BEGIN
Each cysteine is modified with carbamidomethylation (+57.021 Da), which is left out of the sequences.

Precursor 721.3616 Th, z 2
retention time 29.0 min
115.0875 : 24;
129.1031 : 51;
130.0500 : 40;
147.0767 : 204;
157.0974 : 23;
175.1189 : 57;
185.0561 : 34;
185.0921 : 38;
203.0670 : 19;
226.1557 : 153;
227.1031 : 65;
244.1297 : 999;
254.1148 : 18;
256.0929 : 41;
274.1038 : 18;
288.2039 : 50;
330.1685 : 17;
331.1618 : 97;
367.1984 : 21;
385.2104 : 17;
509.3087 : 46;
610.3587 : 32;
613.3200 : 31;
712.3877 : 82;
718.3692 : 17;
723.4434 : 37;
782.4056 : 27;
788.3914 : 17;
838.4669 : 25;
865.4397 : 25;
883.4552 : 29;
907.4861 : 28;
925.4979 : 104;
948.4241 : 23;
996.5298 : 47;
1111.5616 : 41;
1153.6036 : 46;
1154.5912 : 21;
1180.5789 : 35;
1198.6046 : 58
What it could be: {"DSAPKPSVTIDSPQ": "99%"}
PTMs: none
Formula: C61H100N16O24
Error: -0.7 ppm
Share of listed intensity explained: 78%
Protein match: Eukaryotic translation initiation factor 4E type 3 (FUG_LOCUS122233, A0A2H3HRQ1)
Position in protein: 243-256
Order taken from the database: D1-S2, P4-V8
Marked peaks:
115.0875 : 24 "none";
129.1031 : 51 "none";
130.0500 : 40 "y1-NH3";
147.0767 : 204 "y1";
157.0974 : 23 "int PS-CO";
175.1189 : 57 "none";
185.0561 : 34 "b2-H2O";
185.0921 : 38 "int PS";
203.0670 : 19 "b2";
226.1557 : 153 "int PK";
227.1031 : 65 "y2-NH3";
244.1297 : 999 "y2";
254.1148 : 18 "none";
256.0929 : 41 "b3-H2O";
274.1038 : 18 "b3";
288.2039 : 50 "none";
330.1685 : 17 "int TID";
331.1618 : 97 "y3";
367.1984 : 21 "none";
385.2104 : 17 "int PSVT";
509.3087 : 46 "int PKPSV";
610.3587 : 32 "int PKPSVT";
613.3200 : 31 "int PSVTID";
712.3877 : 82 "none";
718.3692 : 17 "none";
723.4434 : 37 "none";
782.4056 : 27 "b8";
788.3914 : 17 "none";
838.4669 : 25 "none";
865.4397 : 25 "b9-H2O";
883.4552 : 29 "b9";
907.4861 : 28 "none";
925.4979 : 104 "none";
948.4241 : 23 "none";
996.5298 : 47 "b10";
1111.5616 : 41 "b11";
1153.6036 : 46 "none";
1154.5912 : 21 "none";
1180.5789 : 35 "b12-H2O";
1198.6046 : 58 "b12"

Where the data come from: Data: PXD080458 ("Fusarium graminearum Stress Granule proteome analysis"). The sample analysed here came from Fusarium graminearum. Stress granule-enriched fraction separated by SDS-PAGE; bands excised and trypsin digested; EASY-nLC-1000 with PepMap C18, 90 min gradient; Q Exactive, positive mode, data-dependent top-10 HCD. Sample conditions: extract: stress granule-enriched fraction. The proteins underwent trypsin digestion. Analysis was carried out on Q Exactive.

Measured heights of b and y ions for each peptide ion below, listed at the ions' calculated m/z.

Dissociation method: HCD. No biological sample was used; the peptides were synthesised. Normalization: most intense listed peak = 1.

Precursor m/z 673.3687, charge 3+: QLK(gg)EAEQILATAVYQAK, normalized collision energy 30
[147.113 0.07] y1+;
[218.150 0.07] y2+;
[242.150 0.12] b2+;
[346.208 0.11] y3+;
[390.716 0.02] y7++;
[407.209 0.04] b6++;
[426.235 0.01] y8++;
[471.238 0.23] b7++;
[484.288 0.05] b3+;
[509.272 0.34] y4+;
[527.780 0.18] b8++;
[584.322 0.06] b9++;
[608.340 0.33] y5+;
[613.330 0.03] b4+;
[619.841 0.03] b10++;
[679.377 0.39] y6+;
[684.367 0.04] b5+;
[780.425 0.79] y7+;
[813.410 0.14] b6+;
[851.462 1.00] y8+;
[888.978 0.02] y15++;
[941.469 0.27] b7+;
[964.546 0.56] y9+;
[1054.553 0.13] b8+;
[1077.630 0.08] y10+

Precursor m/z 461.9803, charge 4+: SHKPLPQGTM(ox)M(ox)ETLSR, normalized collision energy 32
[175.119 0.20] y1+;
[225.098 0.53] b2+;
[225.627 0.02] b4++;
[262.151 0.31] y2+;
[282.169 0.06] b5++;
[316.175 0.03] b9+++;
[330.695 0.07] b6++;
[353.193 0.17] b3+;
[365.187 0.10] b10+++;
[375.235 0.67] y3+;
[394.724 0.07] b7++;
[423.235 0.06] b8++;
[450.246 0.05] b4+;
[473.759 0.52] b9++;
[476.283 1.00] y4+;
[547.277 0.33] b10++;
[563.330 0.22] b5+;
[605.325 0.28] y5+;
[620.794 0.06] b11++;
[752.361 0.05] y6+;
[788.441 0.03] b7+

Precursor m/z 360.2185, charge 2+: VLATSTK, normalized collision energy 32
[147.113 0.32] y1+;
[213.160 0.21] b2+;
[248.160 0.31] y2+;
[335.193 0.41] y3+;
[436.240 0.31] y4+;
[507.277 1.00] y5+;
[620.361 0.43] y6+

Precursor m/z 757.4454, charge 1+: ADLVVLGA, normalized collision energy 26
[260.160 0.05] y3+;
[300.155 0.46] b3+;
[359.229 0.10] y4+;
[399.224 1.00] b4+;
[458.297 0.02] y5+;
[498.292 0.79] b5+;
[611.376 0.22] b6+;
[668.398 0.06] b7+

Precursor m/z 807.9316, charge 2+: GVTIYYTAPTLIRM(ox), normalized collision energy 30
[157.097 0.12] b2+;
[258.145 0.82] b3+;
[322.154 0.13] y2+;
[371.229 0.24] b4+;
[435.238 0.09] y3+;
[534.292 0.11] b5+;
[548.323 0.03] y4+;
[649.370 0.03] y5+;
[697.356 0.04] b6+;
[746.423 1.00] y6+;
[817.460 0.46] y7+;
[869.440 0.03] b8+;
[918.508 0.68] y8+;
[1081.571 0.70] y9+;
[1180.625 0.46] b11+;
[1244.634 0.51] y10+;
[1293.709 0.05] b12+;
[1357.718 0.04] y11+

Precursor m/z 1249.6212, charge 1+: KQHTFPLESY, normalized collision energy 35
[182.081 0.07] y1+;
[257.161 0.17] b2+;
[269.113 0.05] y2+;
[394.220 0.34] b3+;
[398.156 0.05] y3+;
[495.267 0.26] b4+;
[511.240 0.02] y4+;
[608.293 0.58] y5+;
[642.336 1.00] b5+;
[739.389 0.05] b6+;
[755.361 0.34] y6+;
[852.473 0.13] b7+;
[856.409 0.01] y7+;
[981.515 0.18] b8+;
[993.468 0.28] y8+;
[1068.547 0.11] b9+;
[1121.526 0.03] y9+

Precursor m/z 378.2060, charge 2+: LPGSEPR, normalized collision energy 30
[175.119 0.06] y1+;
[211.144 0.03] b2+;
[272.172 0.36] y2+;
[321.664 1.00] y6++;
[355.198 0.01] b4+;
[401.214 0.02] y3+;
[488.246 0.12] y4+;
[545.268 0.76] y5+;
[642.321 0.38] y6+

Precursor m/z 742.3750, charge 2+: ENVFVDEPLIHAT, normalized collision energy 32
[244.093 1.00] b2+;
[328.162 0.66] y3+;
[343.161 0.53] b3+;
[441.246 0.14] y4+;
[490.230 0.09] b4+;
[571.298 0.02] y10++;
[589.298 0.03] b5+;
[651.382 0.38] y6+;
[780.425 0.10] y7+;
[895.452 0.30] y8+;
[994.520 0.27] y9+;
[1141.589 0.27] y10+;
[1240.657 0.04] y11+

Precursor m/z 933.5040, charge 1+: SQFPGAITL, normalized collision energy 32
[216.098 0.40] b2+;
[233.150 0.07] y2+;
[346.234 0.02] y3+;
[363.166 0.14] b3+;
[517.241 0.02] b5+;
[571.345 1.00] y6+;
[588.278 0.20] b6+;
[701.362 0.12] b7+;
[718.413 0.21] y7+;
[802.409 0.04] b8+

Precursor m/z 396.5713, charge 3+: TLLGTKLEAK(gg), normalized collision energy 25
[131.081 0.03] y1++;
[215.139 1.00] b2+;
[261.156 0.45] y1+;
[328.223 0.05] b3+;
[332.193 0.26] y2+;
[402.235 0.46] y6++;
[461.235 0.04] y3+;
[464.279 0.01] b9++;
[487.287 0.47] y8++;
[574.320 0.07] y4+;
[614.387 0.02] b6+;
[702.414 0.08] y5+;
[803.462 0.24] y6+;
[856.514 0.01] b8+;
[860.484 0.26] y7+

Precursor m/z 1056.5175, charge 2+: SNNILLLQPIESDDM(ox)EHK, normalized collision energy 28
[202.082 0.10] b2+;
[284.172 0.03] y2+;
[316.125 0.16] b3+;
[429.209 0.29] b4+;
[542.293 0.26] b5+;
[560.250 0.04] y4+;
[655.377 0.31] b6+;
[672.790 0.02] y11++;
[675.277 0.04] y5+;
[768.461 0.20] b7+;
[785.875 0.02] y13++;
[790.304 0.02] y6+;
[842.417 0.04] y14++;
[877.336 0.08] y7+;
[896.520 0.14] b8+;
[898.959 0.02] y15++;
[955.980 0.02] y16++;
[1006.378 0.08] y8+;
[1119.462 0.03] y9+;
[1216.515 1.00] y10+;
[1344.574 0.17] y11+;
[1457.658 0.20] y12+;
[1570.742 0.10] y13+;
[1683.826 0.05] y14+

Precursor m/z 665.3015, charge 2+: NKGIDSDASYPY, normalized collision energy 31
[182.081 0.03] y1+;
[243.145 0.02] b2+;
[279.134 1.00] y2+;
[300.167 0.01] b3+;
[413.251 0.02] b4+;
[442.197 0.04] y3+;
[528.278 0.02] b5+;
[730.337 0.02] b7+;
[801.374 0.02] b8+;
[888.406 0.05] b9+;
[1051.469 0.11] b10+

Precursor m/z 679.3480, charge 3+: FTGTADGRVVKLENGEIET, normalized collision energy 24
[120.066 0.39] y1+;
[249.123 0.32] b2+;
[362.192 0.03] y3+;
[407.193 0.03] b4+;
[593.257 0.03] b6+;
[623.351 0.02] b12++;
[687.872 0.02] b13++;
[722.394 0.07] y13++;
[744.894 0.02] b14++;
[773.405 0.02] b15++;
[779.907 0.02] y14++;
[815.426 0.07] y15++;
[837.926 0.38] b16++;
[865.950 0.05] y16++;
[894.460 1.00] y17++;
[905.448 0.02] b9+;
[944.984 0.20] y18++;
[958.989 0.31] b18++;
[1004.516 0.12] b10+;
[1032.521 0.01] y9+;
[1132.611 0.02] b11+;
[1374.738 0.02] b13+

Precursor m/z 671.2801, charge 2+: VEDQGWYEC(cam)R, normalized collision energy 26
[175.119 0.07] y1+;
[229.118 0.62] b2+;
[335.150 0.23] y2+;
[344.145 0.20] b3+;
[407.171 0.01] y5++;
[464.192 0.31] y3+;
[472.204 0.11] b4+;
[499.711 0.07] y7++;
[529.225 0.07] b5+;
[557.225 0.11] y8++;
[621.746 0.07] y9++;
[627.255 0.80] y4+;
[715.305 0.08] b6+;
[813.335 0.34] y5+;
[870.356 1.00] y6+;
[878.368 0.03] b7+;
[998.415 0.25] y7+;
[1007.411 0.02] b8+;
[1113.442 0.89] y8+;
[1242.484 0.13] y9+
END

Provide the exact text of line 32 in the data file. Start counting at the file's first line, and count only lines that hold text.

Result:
838.4669 : 25;